“Today's march is on our members that are in the City of Cape Town. We are predominantly marching against illegal taxi operators. These are not people that are standing in the wrong street or area. These are people that have no permits, (who) are not authorised at all," he told Fin24.

“The City of Cape Town has identified 100 metered taxis operating with absolutely zero legality whatsoever. Our job is to get these off the street," he said.

When asked about his views on Uber, Drummond had a mixed response.

“We have no objection with the app; however, if you want to use the application, it must be done in a legal metered taxi, which has a roof sign, has a metered taxi inside the car. And Uber does not operate in those conditions. Therefore, they are contravening the conditions that we have struggled to uphold, that we've struggled to get, that we've struggled to apply for. They've entered the market and have been allowed to operate at will," he said.

"That was a big part of our march today and the frustration has been aired by our members. The fact that Uber has not created any new market - they've created it on our existing market and that has put a lot of pressure on our members," Drummond said.

Drummond went on to say that the vice chairperson of the Western Cape Metered Taxi Council handed over a memorandum to the director general of the Western Cape transport department.

The council expects a response in seven days.

“Failing that, our members have instructed us to meet again," Drummond said.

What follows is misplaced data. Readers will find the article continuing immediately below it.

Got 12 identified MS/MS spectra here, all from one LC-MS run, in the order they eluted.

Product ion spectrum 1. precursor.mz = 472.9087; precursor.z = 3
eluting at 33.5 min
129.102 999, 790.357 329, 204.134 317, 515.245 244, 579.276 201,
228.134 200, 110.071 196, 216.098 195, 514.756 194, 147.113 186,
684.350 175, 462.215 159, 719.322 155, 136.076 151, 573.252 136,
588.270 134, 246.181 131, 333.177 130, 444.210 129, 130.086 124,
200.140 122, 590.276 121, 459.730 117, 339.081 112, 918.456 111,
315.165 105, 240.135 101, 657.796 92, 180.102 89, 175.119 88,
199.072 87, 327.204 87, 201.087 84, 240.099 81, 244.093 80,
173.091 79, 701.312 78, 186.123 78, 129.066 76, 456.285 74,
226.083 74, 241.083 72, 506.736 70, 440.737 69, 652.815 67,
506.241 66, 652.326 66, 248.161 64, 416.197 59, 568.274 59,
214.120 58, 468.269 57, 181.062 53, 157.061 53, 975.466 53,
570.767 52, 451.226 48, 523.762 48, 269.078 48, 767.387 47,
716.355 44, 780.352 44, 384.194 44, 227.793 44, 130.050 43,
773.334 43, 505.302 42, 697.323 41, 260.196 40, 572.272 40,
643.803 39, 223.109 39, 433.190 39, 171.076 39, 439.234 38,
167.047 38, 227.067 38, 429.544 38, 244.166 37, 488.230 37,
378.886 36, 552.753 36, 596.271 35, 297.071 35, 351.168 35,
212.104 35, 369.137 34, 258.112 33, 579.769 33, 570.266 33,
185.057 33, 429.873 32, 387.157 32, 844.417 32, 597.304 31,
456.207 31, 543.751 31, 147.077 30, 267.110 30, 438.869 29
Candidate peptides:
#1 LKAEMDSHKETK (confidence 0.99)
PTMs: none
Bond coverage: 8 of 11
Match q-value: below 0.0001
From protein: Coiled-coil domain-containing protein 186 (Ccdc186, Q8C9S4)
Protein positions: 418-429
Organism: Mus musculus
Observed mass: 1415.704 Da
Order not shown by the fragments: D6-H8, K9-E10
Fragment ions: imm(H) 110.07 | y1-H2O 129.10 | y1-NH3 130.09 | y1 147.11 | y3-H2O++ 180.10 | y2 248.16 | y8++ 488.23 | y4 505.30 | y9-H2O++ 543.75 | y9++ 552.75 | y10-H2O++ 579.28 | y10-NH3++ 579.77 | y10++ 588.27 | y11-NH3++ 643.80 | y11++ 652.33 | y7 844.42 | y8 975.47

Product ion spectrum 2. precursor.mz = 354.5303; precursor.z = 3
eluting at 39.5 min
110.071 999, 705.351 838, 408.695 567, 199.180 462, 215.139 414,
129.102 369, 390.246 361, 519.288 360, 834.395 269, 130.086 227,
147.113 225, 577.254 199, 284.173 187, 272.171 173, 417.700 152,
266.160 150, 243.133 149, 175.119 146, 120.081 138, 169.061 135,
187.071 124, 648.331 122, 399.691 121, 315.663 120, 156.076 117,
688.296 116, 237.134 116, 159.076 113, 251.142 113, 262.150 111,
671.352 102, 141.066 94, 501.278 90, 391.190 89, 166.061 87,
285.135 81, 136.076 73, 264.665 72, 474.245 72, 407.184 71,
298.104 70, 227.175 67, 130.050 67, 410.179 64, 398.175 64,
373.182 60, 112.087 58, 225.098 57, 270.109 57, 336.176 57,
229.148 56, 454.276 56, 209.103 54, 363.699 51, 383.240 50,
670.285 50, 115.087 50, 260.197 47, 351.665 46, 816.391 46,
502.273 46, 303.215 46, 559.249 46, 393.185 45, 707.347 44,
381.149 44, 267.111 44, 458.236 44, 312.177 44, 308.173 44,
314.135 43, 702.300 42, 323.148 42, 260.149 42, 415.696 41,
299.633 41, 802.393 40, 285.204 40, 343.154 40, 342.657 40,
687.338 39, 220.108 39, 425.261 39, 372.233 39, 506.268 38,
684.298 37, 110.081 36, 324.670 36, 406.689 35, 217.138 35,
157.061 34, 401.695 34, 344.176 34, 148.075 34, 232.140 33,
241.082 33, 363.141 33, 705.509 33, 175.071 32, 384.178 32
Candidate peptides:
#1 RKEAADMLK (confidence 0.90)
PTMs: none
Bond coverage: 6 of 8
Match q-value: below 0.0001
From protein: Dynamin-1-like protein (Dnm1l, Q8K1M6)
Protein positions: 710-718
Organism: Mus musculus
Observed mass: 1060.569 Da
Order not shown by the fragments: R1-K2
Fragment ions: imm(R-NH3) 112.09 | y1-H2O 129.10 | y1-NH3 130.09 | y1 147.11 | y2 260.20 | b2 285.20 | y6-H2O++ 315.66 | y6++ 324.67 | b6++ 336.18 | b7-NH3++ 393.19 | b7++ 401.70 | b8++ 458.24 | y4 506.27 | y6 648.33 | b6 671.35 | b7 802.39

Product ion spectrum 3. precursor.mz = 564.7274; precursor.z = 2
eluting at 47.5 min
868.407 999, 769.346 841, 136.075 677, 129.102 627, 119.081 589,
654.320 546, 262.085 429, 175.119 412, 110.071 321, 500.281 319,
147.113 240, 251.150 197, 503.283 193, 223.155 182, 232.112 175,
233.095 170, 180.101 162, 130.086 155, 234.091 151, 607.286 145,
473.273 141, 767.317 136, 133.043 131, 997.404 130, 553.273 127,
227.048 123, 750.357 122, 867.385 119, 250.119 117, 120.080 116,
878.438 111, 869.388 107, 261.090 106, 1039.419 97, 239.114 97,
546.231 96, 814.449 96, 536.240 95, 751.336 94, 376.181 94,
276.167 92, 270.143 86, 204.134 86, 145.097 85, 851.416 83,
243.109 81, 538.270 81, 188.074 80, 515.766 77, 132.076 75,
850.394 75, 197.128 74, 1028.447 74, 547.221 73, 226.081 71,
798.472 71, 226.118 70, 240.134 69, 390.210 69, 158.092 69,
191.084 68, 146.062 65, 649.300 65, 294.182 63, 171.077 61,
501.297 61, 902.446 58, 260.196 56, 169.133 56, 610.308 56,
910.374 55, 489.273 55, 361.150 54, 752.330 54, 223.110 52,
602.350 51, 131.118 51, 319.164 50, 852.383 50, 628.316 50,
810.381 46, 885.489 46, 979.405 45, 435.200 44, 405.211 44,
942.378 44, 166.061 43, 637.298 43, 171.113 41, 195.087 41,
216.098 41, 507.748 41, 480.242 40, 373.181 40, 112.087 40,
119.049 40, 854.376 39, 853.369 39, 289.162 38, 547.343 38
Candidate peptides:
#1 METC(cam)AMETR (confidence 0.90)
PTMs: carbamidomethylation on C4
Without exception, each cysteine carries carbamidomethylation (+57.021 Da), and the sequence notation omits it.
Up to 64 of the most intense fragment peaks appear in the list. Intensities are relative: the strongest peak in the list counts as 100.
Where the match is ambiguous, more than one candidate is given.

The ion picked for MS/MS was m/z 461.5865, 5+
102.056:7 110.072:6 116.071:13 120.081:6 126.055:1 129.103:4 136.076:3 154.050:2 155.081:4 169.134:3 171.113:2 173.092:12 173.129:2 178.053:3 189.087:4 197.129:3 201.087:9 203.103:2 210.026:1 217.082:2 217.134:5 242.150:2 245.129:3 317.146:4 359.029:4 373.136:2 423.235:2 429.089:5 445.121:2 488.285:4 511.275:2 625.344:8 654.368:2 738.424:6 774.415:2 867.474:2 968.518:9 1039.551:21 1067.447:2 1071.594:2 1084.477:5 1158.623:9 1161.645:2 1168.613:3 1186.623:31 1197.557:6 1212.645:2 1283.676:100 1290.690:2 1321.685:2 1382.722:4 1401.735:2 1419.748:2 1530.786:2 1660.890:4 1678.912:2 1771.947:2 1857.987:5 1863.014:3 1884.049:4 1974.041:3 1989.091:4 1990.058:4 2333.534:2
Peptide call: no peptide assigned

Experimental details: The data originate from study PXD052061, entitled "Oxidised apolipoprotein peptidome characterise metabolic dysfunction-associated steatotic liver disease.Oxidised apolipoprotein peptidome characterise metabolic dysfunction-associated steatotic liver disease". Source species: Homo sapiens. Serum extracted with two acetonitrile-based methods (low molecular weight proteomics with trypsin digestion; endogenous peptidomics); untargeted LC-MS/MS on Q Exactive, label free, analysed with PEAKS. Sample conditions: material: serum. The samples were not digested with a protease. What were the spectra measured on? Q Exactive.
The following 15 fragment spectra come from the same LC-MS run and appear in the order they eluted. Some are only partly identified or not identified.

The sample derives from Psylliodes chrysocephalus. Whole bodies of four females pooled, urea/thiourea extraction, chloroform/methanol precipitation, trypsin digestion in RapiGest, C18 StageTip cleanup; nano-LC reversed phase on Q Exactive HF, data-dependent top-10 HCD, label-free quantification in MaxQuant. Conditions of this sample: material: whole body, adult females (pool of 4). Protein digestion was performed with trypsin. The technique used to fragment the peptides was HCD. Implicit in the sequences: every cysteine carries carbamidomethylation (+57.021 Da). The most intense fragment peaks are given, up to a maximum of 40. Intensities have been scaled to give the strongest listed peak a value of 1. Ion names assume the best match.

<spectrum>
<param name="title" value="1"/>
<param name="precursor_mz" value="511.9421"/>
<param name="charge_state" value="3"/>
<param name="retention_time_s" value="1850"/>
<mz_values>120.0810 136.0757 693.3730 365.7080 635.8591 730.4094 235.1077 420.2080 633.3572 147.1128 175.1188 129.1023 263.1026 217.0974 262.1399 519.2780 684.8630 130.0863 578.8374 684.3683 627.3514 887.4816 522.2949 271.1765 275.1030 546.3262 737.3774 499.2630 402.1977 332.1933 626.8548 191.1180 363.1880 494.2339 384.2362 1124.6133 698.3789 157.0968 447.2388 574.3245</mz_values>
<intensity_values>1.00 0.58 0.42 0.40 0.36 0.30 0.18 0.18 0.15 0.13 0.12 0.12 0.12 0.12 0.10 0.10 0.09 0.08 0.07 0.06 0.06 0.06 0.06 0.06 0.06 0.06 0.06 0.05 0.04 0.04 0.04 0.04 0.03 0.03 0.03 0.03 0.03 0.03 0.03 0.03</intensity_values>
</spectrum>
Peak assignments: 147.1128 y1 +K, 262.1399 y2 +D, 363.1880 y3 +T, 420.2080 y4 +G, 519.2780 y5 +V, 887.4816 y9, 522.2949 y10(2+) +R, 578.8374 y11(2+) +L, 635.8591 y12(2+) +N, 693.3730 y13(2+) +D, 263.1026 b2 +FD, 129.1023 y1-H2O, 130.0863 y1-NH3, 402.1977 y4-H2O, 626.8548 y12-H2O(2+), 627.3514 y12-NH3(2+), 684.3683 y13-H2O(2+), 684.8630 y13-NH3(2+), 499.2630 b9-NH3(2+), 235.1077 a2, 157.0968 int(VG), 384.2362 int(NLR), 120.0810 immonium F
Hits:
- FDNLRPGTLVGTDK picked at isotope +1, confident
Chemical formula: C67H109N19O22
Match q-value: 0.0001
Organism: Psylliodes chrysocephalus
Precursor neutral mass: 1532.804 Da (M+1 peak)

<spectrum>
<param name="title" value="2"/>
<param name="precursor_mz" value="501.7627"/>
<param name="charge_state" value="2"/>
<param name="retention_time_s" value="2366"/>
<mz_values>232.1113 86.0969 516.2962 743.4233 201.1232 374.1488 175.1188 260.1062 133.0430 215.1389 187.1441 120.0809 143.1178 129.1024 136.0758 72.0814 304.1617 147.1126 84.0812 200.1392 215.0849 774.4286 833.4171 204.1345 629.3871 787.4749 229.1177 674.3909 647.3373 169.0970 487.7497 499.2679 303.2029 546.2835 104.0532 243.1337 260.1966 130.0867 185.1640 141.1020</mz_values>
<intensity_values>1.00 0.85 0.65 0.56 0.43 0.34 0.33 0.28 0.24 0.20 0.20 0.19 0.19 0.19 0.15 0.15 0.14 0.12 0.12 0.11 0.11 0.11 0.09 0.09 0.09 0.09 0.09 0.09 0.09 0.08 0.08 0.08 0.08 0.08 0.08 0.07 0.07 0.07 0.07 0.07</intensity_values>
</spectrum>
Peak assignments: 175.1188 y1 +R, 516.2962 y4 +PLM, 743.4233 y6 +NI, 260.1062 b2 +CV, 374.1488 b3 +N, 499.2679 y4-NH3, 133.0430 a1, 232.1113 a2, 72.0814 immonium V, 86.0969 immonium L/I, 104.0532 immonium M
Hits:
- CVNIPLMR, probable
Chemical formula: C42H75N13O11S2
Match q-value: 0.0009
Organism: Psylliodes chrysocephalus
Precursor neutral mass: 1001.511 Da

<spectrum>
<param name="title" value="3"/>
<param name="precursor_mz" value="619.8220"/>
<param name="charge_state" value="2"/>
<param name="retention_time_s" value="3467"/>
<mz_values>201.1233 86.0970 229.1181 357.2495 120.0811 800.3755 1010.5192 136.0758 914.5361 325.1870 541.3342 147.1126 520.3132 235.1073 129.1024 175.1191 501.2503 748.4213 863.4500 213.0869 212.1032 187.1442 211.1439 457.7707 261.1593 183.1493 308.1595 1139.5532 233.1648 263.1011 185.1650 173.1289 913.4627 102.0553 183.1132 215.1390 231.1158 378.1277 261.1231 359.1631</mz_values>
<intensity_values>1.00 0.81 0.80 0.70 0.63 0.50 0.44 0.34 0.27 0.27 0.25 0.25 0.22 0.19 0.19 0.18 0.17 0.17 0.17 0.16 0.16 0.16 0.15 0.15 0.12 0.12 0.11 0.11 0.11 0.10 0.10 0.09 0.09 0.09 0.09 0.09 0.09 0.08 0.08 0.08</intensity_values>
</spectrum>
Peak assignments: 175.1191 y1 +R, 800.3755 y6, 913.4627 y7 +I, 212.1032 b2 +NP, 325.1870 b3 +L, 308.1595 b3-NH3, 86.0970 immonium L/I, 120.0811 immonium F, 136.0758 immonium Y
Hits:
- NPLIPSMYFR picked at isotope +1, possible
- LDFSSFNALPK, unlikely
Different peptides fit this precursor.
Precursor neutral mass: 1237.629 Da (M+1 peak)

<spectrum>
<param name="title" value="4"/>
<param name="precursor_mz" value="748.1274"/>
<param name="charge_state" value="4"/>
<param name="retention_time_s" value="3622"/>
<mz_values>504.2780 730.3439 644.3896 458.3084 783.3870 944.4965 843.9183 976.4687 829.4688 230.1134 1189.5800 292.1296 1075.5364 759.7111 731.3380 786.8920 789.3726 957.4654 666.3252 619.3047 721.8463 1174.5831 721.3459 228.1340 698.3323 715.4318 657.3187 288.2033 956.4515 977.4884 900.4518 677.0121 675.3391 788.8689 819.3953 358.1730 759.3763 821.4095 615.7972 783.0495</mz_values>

“We fear that we are not going to be able to control our members going forward, so we feel that this is the opportunity for the province and city to collectively get together and deal with the issue at hand," he said.

City of Cape Town responds

Meanwhile, the City of Cape Town's Mayoral Committee Member for Transport, Councillor Brett Herron, has told Fin24 that officials are engaging with Uber and are looking for a solution to the problems facing the internet ride-sharing service in the city.

"I met with Uber representatives and Minister Donald Grant in Johannesburg on 16 January 2015 when we discussed the licensing requirements for Uber’s partner operators. This followed from a meeting I had with them last year as well. On 16 January 2015 we once again discussed the regulatory requirements that must be met in order for their operators to be providing transport services lawfully.  We had a follow-up meeting on Thursday last week (22 January 2015) and they fully understand the licensing requirements," Herron told Fin24.

"We are very supportive of the Uber innovation.  It has the potential to raise the quality of service in our city and to make on-demand transport services more commuter-focused and commuter-friendly.  However, we are compelled to work within legislation and regulations and we must apply the law equally to all operators. We will work with Uber and its operators to ensure that they make their licence applications as we would with any other operator. Uber accepted that they need to ensure that their operators are properly licensed and undertook to support their operators in the application process," Herron said.

"Our objective is to have a well-functioning and stable commuter-focused public transport network," Herron added.

Watch Fin24's video interview with David Drummond:

Listen to Fin24's interview with Uber Cape Town GM Anthony le Roux:

Watch News24 Live's video interview with Anthony le Roux: